Formulas & Steps Used for Fixing Prices of Drugs under DPCO

  1. ceiling price of a scheduled formulation

The ceiling price of a scheduled formulation of specified strengths and dosages as specified under the first schedule is calculated as under:
Step 1. First the Average Price to Retailer of the scheduled formulation is calculated.
Average Price to Retailer, P(s) = (Sum of prices to retailer of all the brands and generic versions of the medicine having market share more than or equal to one percent of the total market turnover on the basis of moving annual turnover of that medicine) / (Total number of such brands and generic versions of the medicine having market share more than or equal to one percent of total market turnover on the basis of moving annual turnover for that medicine.) 
Step 2. Thereafter, the ceiling price of the scheduled formulation i.e. P(c) is calculated as below:
P(c) = P(s)x(1+M/100), where P(s) = Average Price to Retailer for the same strength and dosage of the medicine as calculated in step1 above. M = % Margin to retailer and its value =16%
There is no specific mechanism available in the DPCO, 2013 to check the difference between the actual cost of production and the retail price of medicines.
Ceiling price of a scheduled formulation in case of no reduction in price, due to absence of competition or cartelisation of a few players, is fixed by making certain adjustments as suggested in the DPCO.
 Ceiling price of a new drug
The price to retailer of a new drug, not available in domestic market, is fixed by the Government with 16% margin on the principles of “Pharmacoeconomics” (a scientific discipline that compares the therapeutic value of one pharmaceutical drug or drug therapy to another) of the new drug and on the recommendation of a Standing Committee of Experts. (Here new drug refers to a formulation launched by an existing manufacturer of a drug of specified dosages and strengths as listed in the NLEM by combining the drug with another drug either listed or not listed in the NLEM or a formulation launched by changing the strength or dosages or both of the same drug of specified dosages and strengths as listed in the NLEM.)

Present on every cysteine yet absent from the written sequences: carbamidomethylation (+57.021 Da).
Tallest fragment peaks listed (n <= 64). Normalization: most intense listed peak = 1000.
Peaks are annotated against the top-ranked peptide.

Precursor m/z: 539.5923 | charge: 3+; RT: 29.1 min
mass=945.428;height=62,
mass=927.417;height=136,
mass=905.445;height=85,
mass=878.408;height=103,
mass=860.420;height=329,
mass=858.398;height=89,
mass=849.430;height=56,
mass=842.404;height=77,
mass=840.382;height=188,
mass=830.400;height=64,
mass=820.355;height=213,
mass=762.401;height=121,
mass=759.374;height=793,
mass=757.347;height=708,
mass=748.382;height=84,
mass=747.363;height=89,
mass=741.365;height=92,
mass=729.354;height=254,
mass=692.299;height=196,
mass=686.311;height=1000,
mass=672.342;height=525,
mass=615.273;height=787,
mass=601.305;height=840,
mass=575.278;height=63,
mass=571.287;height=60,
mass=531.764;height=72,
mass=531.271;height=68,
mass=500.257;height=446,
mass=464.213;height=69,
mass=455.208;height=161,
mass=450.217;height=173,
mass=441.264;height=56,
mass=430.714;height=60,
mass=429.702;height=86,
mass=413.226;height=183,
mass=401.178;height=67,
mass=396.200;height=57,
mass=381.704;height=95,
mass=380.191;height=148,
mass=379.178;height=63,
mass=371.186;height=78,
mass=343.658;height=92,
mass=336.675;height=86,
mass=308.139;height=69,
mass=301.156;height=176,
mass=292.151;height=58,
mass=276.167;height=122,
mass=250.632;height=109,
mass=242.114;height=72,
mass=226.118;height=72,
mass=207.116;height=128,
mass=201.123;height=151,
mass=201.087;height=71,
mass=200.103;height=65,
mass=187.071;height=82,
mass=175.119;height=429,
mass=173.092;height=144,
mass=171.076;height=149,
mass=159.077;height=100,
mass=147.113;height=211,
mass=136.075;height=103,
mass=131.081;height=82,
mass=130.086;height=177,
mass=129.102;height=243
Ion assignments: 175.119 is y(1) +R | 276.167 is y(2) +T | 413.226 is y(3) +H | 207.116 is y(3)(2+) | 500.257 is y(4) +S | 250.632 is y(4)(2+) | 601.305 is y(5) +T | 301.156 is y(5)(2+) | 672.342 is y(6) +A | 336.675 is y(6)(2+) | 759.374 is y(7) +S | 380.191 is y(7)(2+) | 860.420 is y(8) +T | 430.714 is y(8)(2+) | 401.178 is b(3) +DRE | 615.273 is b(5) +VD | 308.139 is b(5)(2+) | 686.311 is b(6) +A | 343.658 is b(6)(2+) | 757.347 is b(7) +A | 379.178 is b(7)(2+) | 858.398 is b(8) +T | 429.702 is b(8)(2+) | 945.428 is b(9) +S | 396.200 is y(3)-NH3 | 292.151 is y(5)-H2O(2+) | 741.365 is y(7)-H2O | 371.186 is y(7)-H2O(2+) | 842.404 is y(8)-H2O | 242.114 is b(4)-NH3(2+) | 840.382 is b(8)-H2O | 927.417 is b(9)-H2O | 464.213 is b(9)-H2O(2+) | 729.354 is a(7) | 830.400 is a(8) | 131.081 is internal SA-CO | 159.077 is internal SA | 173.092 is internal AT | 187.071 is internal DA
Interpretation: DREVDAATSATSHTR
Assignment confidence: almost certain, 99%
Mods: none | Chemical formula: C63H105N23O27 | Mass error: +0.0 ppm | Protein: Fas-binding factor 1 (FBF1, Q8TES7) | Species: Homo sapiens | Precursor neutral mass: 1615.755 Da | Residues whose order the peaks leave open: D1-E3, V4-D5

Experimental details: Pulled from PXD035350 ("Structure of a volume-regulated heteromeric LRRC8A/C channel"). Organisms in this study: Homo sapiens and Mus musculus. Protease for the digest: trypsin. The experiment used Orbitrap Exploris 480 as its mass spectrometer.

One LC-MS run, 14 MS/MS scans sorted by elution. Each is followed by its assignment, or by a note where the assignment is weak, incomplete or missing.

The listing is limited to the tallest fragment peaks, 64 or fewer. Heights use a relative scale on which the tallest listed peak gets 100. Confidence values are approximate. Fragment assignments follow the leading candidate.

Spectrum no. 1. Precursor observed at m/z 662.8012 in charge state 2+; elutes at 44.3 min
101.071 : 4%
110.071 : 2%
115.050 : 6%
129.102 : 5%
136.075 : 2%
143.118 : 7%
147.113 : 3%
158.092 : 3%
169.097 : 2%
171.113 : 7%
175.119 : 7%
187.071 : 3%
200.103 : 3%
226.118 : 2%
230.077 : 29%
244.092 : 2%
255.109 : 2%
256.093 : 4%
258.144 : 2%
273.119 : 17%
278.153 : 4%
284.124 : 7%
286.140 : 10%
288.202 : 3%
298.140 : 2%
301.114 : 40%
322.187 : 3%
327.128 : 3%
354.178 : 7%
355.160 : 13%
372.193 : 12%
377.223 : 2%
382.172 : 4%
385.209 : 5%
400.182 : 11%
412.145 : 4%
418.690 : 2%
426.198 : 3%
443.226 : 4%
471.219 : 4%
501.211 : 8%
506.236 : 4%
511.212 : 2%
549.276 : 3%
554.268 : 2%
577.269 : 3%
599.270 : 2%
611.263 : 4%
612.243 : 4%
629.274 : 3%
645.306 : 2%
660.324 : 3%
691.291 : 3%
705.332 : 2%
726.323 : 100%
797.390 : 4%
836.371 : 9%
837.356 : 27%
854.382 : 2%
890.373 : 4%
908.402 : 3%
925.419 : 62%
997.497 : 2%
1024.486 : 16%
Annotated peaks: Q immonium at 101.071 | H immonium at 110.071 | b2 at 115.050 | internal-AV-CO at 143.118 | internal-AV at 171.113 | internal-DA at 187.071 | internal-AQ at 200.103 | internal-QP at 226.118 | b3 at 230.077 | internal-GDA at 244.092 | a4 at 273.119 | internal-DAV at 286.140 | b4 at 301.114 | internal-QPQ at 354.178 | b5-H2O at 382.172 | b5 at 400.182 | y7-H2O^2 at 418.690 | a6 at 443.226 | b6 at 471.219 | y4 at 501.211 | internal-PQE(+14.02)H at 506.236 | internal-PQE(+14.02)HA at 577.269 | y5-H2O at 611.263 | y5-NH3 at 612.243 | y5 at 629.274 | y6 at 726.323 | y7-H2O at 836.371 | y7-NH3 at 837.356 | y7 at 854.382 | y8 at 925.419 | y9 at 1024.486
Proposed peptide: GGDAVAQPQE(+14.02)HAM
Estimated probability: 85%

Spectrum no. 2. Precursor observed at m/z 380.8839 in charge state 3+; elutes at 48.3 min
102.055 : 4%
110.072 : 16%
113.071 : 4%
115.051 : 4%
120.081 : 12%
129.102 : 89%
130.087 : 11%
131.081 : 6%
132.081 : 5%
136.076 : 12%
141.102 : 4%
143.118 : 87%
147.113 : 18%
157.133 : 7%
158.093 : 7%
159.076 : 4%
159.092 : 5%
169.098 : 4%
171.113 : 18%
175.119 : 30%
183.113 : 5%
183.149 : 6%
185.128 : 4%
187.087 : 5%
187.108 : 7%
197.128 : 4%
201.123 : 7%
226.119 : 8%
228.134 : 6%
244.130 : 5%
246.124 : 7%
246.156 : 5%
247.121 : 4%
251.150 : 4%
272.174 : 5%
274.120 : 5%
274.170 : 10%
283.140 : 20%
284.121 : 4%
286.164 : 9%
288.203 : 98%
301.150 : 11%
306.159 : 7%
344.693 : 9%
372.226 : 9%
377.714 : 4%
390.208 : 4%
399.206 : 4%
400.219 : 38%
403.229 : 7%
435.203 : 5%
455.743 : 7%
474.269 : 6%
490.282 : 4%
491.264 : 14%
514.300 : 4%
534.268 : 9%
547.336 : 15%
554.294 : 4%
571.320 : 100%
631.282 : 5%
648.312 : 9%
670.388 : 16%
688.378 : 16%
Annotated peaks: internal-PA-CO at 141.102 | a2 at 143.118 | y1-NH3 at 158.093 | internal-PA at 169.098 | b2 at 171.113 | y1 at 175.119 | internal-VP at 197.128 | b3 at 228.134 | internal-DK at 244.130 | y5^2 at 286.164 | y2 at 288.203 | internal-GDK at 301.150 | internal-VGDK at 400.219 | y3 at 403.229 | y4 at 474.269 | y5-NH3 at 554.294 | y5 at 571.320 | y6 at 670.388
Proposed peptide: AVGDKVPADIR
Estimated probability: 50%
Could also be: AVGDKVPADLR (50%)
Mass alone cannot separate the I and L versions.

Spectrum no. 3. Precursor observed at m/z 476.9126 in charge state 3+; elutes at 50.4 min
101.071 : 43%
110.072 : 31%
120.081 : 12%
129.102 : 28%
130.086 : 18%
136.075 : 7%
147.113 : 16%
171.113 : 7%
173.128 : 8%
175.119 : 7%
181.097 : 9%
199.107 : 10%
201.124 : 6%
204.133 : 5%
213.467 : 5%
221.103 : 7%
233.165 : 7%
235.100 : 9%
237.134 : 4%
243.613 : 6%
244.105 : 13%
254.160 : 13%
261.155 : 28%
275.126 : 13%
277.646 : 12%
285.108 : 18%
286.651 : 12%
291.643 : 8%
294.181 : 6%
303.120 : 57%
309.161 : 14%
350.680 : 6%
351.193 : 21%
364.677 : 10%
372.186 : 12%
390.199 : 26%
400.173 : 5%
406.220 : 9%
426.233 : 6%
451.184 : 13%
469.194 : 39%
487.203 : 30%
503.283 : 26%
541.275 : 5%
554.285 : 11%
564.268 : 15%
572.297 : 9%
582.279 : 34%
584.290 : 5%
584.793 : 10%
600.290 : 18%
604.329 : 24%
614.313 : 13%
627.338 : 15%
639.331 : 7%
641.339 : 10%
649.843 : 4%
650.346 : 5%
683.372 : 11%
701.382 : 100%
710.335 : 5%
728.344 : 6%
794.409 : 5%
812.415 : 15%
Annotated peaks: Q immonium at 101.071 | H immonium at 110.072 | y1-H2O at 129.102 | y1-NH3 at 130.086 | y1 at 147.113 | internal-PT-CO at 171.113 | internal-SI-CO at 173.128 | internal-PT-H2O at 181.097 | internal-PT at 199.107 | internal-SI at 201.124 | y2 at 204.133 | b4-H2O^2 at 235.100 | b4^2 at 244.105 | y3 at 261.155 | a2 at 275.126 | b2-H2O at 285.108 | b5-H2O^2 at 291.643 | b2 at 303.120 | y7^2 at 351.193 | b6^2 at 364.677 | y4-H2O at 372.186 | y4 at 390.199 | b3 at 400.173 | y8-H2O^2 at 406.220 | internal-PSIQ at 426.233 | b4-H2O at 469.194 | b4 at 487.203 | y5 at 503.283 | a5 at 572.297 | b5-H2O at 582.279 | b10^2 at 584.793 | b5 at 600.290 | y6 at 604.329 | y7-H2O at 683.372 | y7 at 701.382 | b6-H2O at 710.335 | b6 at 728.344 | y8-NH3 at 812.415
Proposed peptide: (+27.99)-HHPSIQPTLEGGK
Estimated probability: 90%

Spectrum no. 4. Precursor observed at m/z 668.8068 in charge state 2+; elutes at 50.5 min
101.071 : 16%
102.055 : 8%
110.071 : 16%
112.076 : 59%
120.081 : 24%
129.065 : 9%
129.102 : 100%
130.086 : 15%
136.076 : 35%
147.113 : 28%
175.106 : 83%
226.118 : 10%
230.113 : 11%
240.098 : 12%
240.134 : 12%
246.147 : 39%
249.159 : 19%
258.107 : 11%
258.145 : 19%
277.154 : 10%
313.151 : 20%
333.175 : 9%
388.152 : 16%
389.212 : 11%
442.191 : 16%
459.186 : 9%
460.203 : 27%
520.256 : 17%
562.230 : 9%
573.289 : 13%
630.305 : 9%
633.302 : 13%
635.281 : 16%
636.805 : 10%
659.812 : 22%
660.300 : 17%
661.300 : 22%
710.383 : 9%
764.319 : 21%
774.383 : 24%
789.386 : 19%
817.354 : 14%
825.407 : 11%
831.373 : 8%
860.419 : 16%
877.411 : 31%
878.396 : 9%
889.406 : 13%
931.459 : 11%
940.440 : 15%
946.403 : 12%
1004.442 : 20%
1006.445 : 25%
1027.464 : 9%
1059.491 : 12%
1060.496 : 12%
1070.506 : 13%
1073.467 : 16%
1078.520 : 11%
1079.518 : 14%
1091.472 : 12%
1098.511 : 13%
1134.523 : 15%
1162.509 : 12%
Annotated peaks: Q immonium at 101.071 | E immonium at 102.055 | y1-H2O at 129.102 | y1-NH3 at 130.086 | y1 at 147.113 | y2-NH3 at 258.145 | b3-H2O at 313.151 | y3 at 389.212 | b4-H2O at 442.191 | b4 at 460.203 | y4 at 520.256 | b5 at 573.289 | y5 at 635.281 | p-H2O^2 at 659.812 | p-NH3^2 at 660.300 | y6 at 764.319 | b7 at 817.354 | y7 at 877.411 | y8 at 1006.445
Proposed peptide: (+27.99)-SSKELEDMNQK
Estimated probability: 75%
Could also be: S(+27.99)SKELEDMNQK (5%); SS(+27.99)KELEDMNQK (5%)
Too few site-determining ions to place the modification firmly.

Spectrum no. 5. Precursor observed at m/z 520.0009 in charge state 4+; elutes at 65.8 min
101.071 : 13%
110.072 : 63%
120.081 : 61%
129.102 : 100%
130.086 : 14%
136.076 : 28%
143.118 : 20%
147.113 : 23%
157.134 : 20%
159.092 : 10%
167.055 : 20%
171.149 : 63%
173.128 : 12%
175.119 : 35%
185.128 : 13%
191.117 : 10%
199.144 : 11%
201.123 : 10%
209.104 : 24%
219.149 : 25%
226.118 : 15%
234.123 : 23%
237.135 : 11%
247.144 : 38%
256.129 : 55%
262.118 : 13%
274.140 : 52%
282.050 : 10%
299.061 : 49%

A new formulation which is under patent would be exempted from the application of DPCO for the first five years since the commencement of commercial production.
Ceiling price changes in non-scheduled formulations
The prices of ‘non-scheduled’ formulations are not fixed by NPPA. There is no control on the launch price of the non-scheduled formulations. NPPA, however, regularly examines the movement in prices of non-scheduled formulations. The monthly market turnover reports of IMS Health (a US based company that provides information, services and technology for the healthcare industry) and the information furnished by individual manufacturers are utilized for the purpose of monitoring prices of non-scheduled formulations.

  • As per DPCO-2013, manufacturers are not allowed to increase the prices of non-scheduled formulations exceeding 10% per annum.
  • In case, a company increases the prices of non-scheduled formulations beyond 10%, the specific cases are taken up by NPPA with the respective companies for rolling back the increase within the limit of 10%.
  • In case, a company does not comply with the instructions as above, NPPA initiates the process for capping the increase in the prices upto a ceiling of 10% by fixing the price of respective formulations pack/ medicine.